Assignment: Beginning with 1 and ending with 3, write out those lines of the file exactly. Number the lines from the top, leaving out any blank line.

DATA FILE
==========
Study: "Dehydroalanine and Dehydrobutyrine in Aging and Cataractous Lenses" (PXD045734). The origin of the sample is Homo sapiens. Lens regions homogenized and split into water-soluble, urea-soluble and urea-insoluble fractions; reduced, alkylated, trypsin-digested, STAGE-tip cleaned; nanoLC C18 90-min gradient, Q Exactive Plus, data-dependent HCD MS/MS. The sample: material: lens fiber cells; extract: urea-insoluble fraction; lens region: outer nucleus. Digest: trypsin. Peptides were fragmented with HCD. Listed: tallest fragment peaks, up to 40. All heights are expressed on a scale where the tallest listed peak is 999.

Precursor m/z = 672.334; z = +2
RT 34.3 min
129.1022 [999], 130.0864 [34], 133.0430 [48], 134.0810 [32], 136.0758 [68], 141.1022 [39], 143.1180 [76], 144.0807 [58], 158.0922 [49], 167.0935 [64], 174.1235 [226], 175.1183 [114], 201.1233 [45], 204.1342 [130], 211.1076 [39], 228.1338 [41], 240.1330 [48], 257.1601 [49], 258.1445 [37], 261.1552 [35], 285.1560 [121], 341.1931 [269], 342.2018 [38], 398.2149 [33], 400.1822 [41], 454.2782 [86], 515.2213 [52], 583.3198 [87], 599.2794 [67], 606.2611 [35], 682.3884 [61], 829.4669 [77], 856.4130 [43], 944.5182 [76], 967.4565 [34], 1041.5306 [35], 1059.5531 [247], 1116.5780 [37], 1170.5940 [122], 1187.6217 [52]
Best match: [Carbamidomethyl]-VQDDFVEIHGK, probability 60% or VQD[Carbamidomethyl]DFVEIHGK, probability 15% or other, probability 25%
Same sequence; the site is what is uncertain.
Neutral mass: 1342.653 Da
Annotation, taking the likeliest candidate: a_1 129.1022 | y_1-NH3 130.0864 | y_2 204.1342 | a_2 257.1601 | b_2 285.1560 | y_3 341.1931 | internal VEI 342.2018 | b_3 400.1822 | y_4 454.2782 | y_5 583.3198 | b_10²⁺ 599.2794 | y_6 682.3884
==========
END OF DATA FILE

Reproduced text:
Study: "Dehydroalanine and Dehydrobutyrine in Aging and Cataractous Lenses" (PXD045734). The origin of the sample is Homo sapiens. Lens regions homogenized and split into water-soluble, urea-soluble and urea-insoluble fractions; reduced, alkylated, trypsin-digested, STAGE-tip cleaned; nanoLC C18 90-min gradient, Q Exactive Plus, data-dependent HCD MS/MS. The sample: material: lens fiber cells; extract: urea-insoluble fraction; lens region: outer nucleus. Digest: trypsin. Peptides were fragmented with HCD. Listed: tallest fragment peaks, up to 40. All heights are expressed on a scale where the tallest listed peak is 999.

Precursor m/z = 672.334; z = +2
RT 34.3 min